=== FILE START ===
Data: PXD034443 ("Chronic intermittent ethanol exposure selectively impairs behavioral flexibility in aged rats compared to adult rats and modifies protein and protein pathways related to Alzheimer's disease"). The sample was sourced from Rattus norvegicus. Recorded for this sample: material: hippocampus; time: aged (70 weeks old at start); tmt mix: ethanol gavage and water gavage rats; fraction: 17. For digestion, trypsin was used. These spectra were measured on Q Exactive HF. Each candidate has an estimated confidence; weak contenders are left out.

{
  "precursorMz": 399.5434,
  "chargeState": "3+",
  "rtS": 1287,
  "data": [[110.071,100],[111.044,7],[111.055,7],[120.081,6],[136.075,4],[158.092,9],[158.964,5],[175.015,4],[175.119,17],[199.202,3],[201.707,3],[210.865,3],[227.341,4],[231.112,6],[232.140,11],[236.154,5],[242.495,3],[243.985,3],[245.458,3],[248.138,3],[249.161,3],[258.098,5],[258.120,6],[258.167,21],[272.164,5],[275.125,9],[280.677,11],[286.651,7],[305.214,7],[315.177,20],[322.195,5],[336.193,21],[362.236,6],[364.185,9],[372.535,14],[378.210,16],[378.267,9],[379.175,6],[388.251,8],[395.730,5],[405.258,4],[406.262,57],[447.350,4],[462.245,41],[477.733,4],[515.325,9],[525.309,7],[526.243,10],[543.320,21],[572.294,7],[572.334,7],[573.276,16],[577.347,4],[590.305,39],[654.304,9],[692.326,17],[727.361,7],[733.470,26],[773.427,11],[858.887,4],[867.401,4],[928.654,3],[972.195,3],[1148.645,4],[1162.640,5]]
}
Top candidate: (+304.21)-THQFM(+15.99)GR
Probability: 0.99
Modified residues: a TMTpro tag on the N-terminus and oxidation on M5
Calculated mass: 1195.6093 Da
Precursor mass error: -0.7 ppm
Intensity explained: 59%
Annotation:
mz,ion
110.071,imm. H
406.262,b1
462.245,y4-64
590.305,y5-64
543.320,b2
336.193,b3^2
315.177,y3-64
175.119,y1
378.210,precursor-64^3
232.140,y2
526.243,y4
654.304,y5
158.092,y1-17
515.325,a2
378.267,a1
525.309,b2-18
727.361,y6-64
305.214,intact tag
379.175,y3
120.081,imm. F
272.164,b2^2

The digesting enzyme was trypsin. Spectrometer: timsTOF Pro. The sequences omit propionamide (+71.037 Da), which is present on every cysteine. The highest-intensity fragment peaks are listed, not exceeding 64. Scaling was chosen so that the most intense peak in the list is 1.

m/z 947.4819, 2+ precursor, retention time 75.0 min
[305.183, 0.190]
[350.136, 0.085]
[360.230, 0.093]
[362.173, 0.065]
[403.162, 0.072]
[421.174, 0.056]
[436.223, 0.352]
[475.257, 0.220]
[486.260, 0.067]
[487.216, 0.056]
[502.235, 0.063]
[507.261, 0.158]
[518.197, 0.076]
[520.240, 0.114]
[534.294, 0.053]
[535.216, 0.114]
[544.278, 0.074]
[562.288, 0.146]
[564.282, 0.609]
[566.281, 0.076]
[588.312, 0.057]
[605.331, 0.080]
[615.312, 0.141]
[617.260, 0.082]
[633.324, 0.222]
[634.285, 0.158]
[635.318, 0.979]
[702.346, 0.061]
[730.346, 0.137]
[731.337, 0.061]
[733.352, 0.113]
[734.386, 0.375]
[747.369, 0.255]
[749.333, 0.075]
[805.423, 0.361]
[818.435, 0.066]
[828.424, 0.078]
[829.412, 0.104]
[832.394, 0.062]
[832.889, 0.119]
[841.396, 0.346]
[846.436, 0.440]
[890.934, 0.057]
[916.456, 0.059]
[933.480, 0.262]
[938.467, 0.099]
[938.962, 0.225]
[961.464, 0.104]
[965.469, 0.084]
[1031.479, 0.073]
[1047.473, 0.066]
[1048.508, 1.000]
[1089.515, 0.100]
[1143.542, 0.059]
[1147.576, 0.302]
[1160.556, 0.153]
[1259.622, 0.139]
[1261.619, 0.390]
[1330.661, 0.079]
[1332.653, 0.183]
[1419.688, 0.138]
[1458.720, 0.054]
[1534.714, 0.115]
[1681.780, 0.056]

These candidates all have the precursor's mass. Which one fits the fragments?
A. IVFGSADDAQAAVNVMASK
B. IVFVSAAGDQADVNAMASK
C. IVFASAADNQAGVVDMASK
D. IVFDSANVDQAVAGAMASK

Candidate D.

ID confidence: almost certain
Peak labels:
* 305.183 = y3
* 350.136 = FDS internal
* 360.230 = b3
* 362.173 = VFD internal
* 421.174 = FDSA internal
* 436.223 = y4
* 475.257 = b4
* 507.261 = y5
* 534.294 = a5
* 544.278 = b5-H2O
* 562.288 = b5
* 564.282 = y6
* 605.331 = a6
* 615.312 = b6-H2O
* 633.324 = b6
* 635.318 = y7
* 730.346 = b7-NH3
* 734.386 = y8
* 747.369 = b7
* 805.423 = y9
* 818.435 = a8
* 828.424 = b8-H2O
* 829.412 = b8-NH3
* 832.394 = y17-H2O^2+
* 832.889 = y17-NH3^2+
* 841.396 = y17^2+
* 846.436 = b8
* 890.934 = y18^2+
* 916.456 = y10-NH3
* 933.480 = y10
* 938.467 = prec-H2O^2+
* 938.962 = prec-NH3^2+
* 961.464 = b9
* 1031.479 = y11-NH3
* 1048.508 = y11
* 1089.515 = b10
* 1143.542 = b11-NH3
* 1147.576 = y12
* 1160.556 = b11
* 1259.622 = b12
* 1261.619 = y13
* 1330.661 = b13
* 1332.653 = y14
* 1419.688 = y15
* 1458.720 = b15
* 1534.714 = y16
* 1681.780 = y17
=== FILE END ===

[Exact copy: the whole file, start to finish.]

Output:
Data: PXD034443 ("Chronic intermittent ethanol exposure selectively impairs behavioral flexibility in aged rats compared to adult rats and modifies protein and protein pathways related to Alzheimer's disease"). The sample was sourced from Rattus norvegicus. Recorded for this sample: material: hippocampus; time: aged (70 weeks old at start); tmt mix: ethanol gavage and water gavage rats; fraction: 17. For digestion, trypsin was used. These spectra were measured on Q Exactive HF. Each candidate has an estimated confidence; weak contenders are left out.

{
  "precursorMz": 399.5434,
  "chargeState": "3+",
  "rtS": 1287,
  "data": [[110.071,100],[111.044,7],[111.055,7],[120.081,6],[136.075,4],[158.092,9],[158.964,5],[175.015,4],[175.119,17],[199.202,3],[201.707,3],[210.865,3],[227.341,4],[231.112,6],[232.140,11],[236.154,5],[242.495,3],[243.985,3],[245.458,3],[248.138,3],[249.161,3],[258.098,5],[258.120,6],[258.167,21],[272.164,5],[275.125,9],[280.677,11],[286.651,7],[305.214,7],[315.177,20],[322.195,5],[336.193,21],[362.236,6],[364.185,9],[372.535,14],[378.210,16],[378.267,9],[379.175,6],[388.251,8],[395.730,5],[405.258,4],[406.262,57],[447.350,4],[462.245,41],[477.733,4],[515.325,9],[525.309,7],[526.243,10],[543.320,21],[572.294,7],[572.334,7],[573.276,16],[577.347,4],[590.305,39],[654.304,9],[692.326,17],[727.361,7],[733.470,26],[773.427,11],[858.887,4],[867.401,4],[928.654,3],[972.195,3],[1148.645,4],[1162.640,5]]
}
Top candidate: (+304.21)-THQFM(+15.99)GR
Probability: 0.99
Modified residues: a TMTpro tag on the N-terminus and oxidation on M5
Calculated mass: 1195.6093 Da
Precursor mass error: -0.7 ppm
Intensity explained: 59%
Annotation:
mz,ion
110.071,imm. H
406.262,b1
462.245,y4-64
590.305,y5-64
543.320,b2
336.193,b3^2
315.177,y3-64
175.119,y1
378.210,precursor-64^3
232.140,y2
526.243,y4
654.304,y5
158.092,y1-17
515.325,a2
378.267,a1
525.309,b2-18
727.361,y6-64
305.214,intact tag
379.175,y3
120.081,imm. F
272.164,b2^2

The digesting enzyme was trypsin. Spectrometer: timsTOF Pro. The sequences omit propionamide (+71.037 Da), which is present on every cysteine. The highest-intensity fragment peaks are listed, not exceeding 64. Scaling was chosen so that the most intense peak in the list is 1.

m/z 947.4819, 2+ precursor, retention time 75.0 min
[305.183, 0.190]
[350.136, 0.085]
[360.230, 0.093]
[362.173, 0.065]
[403.162, 0.072]
[421.174, 0.056]
[436.223, 0.352]
[475.257, 0.220]
[486.260, 0.067]
[487.216, 0.056]
[502.235, 0.063]
[507.261, 0.158]
[518.197, 0.076]
[520.240, 0.114]
[534.294, 0.053]
[535.216, 0.114]
[544.278, 0.074]
[562.288, 0.146]
[564.282, 0.609]
[566.281, 0.076]
[588.312, 0.057]
[605.331, 0.080]
[615.312, 0.141]
[617.260, 0.082]
[633.324, 0.222]
[634.285, 0.158]
[635.318, 0.979]
[702.346, 0.061]
[730.346, 0.137]
[731.337, 0.061]
[733.352, 0.113]
[734.386, 0.375]
[747.369, 0.255]
[749.333, 0.075]
[805.423, 0.361]
[818.435, 0.066]
[828.424, 0.078]
[829.412, 0.104]
[832.394, 0.062]
[832.889, 0.119]
[841.396, 0.346]
[846.436, 0.440]
[890.934, 0.057]
[916.456, 0.059]
[933.480, 0.262]
[938.467, 0.099]
[938.962, 0.225]
[961.464, 0.104]
[965.469, 0.084]
[1031.479, 0.073]
[1047.473, 0.066]
[1048.508, 1.000]
[1089.515, 0.100]
[1143.542, 0.059]
[1147.576, 0.302]
[1160.556, 0.153]
[1259.622, 0.139]
[1261.619, 0.390]
[1330.661, 0.079]
[1332.653, 0.183]
[1419.688, 0.138]
[1458.720, 0.054]
[1534.714, 0.115]
[1681.780, 0.056]

These candidates all have the precursor's mass. Which one fits the fragments?
A. IVFGSADDAQAAVNVMASK
B. IVFVSAAGDQADVNAMASK
C. IVFASAADNQAGVVDMASK
D. IVFDSANVDQAVAGAMASK

Candidate D.

ID confidence: almost certain
Peak labels:
* 305.183 = y3
* 350.136 = FDS internal
* 360.230 = b3
* 362.173 = VFD internal
* 421.174 = FDSA internal
* 436.223 = y4
* 475.257 = b4
* 507.261 = y5
* 534.294 = a5
* 544.278 = b5-H2O
* 562.288 = b5
* 564.282 = y6
* 605.331 = a6
* 615.312 = b6-H2O
* 633.324 = b6
* 635.318 = y7
* 730.346 = b7-NH3
* 734.386 = y8
* 747.369 = b7
* 805.423 = y9
* 818.435 = a8
* 828.424 = b8-H2O
* 829.412 = b8-NH3
* 832.394 = y17-H2O^2+
* 832.889 = y17-NH3^2+
* 841.396 = y17^2+
* 846.436 = b8
* 890.934 = y18^2+
* 916.456 = y10-NH3
* 933.480 = y10
* 938.467 = prec-H2O^2+
* 938.962 = prec-NH3^2+
* 961.464 = b9
* 1031.479 = y11-NH3
* 1048.508 = y11
* 1089.515 = b10
* 1143.542 = b11-NH3
* 1147.576 = y12
* 1160.556 = b11
* 1259.622 = b12
* 1261.619 = y13
* 1330.661 = b13
* 1332.653 = y14
* 1419.688 = y15
* 1458.720 = b15
* 1534.714 = y16
* 1681.780 = y17